Available today on streaming services to purchase or rent is the documentary Rewind. The film will also be airing on PBS’s Independent Lens on May 11, 2020.
Rewind is a documentary about the life of Sasha Neulinger. This unique documentary features many home videos from Sasha’s life. I think this approach really helps the viewer to fully connect with Sasha.
Here is the film’s synopsis.
For as long as Sasha Joseph Neulinger can remember, a video camera was ever-present, with his father constantly filming— from birthday parties, to hockey games, to holidays. But his father’s camera, trained on the frequent gatherings of a tight-knit family, was also documenting a hidden secret, the revelation of which would lead to a media firestorm, a high-stakes court battle, and a generational reckoning. Drawing upon an incredibly revealing home video archive, Neulinger revisits these events 20 years later to piece together an unflinching story of the cycles and consequences of abuse, to examine what it means to heal, and to use those experiences to effect positive change in the world. Rewind probes the gap between image and reality, showing both how little, and how much, a camera can capture.
As I mentioned above, using home movies is a genius approach by the filmmakers. I don’t think the film would connect with people as much if it was strictly Sasha telling his life story, or using actors to portray the people in his life. Knowing what happened to Sasha, and a close family member, and seeing their young, innocent faces, tugs at your heart strings. The videos also pick up how Sasha’s demeanor and attitude changed the older he got.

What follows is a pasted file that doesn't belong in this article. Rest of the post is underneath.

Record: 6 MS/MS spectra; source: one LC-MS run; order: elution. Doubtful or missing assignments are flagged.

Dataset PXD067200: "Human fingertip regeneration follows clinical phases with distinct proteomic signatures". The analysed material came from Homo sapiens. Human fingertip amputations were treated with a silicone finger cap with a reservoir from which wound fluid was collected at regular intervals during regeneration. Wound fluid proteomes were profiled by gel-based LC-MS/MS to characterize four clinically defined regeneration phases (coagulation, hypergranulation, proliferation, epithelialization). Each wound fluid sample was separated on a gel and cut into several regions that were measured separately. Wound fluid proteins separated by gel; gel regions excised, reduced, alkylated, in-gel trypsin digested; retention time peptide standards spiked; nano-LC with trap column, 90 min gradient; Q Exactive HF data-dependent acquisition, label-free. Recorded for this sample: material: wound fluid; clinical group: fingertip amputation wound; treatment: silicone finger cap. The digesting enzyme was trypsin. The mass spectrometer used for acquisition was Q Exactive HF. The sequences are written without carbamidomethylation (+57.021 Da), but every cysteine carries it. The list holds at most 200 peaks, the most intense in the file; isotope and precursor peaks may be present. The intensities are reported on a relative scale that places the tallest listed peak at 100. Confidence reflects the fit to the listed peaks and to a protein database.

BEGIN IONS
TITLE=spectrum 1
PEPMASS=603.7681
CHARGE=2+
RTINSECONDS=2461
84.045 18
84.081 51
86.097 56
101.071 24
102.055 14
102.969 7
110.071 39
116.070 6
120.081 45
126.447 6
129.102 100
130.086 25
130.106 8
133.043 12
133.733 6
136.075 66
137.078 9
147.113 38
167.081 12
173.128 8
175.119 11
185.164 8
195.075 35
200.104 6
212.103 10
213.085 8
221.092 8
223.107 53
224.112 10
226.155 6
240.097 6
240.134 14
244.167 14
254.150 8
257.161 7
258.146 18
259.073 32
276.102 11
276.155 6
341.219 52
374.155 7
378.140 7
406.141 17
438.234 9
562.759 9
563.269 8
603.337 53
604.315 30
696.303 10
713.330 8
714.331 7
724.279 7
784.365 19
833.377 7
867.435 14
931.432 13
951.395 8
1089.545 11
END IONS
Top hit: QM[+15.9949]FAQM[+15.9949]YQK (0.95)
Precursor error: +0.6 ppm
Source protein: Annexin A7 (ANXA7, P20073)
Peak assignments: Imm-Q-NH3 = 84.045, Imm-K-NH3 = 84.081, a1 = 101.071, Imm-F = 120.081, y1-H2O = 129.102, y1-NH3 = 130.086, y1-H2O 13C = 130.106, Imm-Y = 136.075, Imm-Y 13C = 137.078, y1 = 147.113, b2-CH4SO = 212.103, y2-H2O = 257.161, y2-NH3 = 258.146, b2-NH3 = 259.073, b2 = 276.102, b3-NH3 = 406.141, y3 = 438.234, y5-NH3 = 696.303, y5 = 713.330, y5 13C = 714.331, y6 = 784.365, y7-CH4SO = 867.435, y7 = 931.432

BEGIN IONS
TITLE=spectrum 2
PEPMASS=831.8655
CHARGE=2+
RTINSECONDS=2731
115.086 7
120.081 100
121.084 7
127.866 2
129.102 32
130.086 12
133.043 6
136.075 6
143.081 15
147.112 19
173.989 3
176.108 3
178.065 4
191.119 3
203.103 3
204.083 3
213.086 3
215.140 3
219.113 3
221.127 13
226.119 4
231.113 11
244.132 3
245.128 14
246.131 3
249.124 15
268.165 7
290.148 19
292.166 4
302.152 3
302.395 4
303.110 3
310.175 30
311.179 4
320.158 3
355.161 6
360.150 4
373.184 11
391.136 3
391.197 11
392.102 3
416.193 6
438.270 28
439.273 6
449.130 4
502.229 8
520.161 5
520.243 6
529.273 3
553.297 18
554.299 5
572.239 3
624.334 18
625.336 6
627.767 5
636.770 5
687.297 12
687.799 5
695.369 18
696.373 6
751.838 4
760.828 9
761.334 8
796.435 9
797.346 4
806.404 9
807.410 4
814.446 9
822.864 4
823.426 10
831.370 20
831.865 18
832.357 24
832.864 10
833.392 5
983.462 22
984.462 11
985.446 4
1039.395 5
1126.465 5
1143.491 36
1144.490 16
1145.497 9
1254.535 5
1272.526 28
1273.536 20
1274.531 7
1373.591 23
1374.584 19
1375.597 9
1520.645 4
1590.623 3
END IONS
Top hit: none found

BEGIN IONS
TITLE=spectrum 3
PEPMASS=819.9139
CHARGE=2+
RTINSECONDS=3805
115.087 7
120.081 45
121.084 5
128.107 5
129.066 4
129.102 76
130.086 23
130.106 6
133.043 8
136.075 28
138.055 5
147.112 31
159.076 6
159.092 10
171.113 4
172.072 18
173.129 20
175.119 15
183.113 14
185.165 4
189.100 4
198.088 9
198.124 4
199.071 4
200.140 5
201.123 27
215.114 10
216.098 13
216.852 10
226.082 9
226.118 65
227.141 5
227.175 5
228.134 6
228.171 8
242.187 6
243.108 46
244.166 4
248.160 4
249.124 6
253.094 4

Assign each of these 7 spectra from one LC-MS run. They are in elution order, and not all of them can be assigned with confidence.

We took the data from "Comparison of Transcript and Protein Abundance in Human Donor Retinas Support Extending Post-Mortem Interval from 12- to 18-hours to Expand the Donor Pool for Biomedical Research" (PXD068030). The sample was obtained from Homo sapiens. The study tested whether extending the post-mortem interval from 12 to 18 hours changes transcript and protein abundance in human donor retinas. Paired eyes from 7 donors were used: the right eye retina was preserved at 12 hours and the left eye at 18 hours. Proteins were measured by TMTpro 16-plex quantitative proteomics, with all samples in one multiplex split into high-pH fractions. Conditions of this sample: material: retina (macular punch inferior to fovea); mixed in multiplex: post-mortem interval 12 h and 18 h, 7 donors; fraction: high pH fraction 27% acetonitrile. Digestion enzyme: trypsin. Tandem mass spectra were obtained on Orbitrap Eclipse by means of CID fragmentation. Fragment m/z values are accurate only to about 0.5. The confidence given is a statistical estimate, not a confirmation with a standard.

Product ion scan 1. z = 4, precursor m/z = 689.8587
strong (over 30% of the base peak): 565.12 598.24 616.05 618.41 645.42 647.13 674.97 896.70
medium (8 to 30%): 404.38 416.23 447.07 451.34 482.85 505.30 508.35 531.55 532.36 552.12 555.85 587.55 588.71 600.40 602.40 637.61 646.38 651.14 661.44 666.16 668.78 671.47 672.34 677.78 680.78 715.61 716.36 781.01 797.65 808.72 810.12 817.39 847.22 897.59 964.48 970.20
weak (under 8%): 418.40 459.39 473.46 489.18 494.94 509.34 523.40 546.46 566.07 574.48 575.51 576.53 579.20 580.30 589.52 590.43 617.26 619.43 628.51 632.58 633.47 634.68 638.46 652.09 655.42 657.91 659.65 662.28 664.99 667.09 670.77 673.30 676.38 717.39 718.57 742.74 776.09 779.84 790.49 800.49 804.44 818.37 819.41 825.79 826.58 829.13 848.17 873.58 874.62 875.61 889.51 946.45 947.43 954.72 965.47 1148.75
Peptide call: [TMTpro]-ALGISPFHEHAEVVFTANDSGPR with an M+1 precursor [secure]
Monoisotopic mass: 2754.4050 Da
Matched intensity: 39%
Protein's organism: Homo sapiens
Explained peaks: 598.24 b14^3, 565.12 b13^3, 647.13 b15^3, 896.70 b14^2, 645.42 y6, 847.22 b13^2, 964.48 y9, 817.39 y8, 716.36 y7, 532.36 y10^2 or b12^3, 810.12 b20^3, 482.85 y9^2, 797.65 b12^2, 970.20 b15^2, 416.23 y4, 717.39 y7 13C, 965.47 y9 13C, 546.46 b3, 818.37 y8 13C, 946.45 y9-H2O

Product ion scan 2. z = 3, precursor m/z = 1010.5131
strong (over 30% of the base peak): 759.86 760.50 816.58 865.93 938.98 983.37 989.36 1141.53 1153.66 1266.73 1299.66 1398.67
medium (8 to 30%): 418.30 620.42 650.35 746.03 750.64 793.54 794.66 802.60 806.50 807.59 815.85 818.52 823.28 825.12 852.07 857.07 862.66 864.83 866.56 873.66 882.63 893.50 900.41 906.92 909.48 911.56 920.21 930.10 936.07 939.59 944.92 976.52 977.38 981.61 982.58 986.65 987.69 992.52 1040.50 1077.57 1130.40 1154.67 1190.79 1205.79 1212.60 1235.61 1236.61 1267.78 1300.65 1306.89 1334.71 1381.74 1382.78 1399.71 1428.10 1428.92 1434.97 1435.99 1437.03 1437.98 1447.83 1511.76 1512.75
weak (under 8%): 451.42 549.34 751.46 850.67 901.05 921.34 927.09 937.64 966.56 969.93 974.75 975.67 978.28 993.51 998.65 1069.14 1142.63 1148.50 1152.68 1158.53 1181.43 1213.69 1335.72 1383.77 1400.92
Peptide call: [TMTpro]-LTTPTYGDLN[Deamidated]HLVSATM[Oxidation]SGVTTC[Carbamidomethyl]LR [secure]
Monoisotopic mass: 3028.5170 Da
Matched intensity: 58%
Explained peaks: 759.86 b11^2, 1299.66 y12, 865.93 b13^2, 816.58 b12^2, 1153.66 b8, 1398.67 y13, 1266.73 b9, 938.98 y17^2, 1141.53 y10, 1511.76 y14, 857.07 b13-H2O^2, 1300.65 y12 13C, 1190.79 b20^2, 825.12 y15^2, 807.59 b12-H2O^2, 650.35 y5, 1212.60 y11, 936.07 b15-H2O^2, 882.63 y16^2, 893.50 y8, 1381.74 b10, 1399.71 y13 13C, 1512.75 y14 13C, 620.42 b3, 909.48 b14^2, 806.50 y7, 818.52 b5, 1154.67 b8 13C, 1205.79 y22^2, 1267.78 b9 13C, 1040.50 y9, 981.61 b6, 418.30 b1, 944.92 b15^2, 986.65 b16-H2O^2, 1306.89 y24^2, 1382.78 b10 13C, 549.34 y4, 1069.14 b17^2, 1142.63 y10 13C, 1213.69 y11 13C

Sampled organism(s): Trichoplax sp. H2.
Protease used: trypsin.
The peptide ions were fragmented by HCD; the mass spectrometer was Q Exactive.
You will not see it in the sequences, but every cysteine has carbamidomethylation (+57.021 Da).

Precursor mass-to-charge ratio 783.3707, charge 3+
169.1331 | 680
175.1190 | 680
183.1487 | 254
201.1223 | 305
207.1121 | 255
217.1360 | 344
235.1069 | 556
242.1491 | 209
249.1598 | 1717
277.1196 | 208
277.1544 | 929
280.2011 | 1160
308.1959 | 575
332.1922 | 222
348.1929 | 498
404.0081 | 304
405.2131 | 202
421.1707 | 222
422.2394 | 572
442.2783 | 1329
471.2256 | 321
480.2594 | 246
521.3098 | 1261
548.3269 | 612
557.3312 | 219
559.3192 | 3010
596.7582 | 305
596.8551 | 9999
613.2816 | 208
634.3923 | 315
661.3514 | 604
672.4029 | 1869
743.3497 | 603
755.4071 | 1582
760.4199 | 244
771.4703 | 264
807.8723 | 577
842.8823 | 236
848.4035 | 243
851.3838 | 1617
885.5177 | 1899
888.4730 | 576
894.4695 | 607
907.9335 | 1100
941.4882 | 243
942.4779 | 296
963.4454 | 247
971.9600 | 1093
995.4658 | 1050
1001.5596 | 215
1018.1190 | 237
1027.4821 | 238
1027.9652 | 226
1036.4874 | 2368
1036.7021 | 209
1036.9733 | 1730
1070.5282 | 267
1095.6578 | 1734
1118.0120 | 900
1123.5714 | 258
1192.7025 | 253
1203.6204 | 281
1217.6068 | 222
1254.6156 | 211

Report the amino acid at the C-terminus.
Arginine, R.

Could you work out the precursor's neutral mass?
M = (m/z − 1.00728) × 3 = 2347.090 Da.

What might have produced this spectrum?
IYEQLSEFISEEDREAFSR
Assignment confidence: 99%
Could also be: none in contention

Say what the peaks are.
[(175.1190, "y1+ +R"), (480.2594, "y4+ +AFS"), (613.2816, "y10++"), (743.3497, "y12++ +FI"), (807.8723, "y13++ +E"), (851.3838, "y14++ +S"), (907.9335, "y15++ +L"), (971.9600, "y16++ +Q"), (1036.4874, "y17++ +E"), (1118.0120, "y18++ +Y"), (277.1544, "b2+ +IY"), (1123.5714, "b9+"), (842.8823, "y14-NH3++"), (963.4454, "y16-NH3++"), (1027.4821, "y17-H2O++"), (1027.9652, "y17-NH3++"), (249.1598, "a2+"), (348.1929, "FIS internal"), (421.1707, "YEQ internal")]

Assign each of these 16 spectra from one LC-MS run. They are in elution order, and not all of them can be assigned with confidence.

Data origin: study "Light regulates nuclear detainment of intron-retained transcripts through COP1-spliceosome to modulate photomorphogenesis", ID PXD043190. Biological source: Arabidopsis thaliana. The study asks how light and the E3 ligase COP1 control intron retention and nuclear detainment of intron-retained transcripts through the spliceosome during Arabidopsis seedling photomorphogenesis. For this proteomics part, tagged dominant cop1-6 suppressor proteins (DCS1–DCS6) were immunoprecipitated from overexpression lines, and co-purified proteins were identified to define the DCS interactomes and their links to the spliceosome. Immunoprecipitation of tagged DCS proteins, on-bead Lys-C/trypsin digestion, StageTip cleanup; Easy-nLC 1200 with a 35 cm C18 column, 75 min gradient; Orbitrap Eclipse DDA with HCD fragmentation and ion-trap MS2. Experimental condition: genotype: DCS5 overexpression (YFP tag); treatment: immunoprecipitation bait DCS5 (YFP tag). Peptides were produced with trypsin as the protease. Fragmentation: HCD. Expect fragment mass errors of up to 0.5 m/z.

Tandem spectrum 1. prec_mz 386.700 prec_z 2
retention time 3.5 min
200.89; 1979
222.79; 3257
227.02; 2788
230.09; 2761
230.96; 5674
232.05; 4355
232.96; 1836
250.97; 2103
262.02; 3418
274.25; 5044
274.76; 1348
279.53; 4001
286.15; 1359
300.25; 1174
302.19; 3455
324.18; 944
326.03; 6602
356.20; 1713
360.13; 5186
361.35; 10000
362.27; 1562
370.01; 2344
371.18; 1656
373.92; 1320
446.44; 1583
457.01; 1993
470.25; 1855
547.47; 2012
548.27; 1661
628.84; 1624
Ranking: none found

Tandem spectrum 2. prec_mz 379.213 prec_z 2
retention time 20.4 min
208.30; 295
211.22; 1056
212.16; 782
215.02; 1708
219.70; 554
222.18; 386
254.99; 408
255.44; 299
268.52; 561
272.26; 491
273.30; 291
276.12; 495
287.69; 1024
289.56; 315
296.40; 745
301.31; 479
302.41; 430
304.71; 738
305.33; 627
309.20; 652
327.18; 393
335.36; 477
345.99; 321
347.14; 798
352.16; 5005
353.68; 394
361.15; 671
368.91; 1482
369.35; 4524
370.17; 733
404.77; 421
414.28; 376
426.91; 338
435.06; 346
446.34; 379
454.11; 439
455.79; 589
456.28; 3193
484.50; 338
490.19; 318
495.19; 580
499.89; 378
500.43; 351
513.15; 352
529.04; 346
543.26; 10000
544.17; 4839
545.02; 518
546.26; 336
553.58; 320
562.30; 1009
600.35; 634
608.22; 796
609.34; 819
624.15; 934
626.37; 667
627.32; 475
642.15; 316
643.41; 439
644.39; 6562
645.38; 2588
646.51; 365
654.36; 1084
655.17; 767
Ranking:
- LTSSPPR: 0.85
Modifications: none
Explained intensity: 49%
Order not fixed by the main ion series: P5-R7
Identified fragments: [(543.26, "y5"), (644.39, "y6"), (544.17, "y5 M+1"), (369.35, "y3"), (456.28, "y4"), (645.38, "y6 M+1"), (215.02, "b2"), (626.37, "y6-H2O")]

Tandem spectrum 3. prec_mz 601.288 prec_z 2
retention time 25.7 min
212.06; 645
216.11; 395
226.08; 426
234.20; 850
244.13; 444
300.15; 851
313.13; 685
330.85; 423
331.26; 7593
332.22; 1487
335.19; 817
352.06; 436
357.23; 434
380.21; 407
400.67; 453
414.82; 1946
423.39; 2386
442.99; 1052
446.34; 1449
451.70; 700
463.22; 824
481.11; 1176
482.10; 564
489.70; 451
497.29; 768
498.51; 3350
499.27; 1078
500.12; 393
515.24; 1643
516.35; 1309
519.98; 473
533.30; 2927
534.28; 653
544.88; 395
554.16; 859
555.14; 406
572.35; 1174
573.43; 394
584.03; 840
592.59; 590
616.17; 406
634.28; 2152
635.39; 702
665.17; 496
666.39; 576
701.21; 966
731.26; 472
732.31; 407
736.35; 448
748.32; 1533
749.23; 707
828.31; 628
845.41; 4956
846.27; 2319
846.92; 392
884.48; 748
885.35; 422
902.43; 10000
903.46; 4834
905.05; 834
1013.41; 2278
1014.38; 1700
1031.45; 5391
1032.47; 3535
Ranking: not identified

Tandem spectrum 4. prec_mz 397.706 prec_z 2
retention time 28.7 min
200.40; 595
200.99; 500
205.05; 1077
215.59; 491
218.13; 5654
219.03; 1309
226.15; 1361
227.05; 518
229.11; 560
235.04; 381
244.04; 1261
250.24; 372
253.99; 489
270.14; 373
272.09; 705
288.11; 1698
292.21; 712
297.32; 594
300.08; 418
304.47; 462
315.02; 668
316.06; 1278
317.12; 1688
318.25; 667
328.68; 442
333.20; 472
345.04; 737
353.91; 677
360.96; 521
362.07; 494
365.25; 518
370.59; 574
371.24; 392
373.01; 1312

I don’t want to give away too much of the film, but this film has to do with sexual, physical and emotional abused suffered by Sasha and his close family member. Between seeing the videos, and having Sasha talk about what was happening to him “behind the scenes” makes you want to reach into the screen and give him a hug. NO CHILD should ever have to endure what Sasha did.
The worse part about Sasha’s story is that is was not just one family member committing these crimes against him but rather several family members. Throughout the film (especially towards the end) we also learn about their backstories and how this family of abuse continued from generation to generation.
If you have been the victim of sexual, physical or emotional abuse, or know someone who has, then you need to see this documentary. It’s difficult to watch at times (what happened to Sasha not only breaks my heart, but it also makes me want to unspeakable things to those that hurt him), but the story can be inspirational as well. Despite what happened to Sasha, he’s doing what he can to bring to light these crimes against children, and doing his part to help find a way to prevent these things from happening to other children.
I think professionals should watch this movie as well (therapists, teachers, school administrators, people who care for children…) so that they might learn from his experience and perhaps be able to recognize it when other children are being abused. I know these professionals do get this type of training already, but I think it would help bring it to heart by actually seeing and hearing one man’s true story.
The run time for this film is 86 minutes. This documentary is not “family friendly.” Due to the subject matter, this is not for children.
If you are interested in learning more about this film, you can visit the official website, RewindDocumentary.com. You can also find the film on Facebook and Instagram (@RewindDocumentary) and on Twitter (@Rewind_Doc).
Below is the film’s trailer. You should really take the 2 minutes and watch it. Just look at how happy and innocent Sasha looked in the begining, and look at how rapidly he appearance and attitude changed. It totally breaks my heart, especially knowing who it was that was hurting him.
*I received a free screener of this film in order to do this review. There was no compensation. The opinions expressed are my own and not influenced in any way.